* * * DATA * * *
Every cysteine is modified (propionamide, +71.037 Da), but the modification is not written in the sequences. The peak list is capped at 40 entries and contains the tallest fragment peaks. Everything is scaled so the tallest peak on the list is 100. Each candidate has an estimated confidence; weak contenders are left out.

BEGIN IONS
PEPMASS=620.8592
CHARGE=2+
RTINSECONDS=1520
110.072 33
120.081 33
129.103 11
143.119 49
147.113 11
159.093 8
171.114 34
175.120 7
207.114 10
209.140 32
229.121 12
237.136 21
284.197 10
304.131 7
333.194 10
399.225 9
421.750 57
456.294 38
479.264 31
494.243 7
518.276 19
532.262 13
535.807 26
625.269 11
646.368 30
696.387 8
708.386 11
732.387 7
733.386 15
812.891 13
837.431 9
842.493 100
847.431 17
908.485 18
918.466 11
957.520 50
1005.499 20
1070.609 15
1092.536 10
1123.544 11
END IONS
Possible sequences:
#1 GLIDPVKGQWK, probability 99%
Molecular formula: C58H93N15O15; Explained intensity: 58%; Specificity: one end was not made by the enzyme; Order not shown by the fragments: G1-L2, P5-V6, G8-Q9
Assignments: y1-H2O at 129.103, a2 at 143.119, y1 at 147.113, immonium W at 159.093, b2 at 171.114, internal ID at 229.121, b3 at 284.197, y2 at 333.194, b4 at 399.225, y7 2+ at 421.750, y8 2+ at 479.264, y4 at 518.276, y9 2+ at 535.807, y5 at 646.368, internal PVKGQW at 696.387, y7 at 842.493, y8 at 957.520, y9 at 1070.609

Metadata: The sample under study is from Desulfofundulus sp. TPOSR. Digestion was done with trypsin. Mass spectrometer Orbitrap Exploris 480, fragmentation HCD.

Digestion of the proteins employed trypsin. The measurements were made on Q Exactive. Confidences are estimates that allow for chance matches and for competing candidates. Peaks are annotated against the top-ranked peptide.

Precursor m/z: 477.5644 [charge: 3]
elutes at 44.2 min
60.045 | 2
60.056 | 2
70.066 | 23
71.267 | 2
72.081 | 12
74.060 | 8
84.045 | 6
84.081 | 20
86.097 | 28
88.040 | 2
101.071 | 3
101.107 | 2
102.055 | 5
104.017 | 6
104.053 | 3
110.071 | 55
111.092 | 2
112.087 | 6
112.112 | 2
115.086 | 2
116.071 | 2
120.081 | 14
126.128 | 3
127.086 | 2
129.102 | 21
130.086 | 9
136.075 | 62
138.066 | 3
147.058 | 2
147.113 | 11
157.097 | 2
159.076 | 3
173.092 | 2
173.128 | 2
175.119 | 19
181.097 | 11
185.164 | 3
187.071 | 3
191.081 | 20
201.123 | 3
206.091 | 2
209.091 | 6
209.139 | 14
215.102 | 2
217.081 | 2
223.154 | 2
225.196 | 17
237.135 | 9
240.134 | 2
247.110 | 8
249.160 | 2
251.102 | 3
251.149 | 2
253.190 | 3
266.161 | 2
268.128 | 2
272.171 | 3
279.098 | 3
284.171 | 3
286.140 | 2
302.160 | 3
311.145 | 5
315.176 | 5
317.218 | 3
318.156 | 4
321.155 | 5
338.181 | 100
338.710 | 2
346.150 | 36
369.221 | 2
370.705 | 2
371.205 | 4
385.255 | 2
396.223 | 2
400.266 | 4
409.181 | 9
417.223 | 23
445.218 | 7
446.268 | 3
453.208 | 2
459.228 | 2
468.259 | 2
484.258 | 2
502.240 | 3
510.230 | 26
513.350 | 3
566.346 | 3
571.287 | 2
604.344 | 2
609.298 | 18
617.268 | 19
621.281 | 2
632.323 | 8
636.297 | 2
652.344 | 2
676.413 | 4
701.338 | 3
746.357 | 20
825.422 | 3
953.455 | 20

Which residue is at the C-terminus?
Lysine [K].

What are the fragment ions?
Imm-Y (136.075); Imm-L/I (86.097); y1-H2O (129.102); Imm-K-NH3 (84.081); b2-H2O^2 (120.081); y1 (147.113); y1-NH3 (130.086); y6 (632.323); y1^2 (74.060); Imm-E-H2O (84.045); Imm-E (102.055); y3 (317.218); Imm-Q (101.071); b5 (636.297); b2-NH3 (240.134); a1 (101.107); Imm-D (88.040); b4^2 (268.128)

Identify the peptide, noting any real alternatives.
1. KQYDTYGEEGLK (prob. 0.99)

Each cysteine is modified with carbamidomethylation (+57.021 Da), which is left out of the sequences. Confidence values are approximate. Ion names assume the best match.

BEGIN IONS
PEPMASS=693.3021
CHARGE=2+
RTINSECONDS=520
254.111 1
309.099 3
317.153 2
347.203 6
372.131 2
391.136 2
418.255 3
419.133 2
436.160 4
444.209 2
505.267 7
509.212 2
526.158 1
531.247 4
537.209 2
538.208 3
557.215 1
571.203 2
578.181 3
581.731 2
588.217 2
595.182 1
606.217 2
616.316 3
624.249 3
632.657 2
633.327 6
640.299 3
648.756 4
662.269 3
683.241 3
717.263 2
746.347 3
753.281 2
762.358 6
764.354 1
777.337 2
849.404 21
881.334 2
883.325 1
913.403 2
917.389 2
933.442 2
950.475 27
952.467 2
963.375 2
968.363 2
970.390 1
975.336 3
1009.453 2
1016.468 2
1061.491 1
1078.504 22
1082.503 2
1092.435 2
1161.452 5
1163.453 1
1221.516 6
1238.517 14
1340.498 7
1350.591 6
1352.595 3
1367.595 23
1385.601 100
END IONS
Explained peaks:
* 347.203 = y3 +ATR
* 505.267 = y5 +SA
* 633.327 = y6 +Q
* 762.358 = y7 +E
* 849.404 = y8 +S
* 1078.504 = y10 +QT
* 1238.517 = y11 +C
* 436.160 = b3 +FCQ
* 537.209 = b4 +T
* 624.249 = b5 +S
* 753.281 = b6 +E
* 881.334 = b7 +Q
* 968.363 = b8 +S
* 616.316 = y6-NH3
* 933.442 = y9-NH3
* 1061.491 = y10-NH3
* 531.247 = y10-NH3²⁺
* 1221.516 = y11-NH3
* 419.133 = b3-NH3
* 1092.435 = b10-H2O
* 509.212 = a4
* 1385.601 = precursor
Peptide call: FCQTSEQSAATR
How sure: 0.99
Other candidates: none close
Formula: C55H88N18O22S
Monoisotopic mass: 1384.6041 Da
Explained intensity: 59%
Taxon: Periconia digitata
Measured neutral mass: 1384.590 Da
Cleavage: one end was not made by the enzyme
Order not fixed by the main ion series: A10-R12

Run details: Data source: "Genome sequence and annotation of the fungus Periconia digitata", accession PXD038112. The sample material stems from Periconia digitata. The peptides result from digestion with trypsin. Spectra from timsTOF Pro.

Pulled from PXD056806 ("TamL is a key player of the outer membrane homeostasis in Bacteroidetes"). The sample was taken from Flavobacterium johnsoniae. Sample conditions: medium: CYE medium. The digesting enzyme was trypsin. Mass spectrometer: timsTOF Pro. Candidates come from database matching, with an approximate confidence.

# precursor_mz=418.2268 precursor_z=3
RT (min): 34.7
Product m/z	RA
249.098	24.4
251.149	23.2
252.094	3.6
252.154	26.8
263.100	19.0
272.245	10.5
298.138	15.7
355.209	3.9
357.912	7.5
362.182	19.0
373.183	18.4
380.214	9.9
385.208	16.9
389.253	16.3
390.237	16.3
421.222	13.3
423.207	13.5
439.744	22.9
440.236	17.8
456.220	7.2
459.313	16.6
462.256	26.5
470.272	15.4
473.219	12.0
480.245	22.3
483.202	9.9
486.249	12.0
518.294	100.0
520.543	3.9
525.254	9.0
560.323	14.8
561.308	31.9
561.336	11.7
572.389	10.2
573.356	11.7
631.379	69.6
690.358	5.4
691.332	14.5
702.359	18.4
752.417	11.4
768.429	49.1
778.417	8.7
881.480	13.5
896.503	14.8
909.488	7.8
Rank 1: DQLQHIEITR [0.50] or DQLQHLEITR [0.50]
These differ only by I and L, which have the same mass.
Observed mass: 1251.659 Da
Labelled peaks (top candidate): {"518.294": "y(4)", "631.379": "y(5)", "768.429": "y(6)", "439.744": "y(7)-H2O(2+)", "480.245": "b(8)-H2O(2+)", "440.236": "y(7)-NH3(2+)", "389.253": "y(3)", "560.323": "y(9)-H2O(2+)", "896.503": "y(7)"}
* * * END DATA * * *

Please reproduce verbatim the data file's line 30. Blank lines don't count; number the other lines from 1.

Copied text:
646.368 30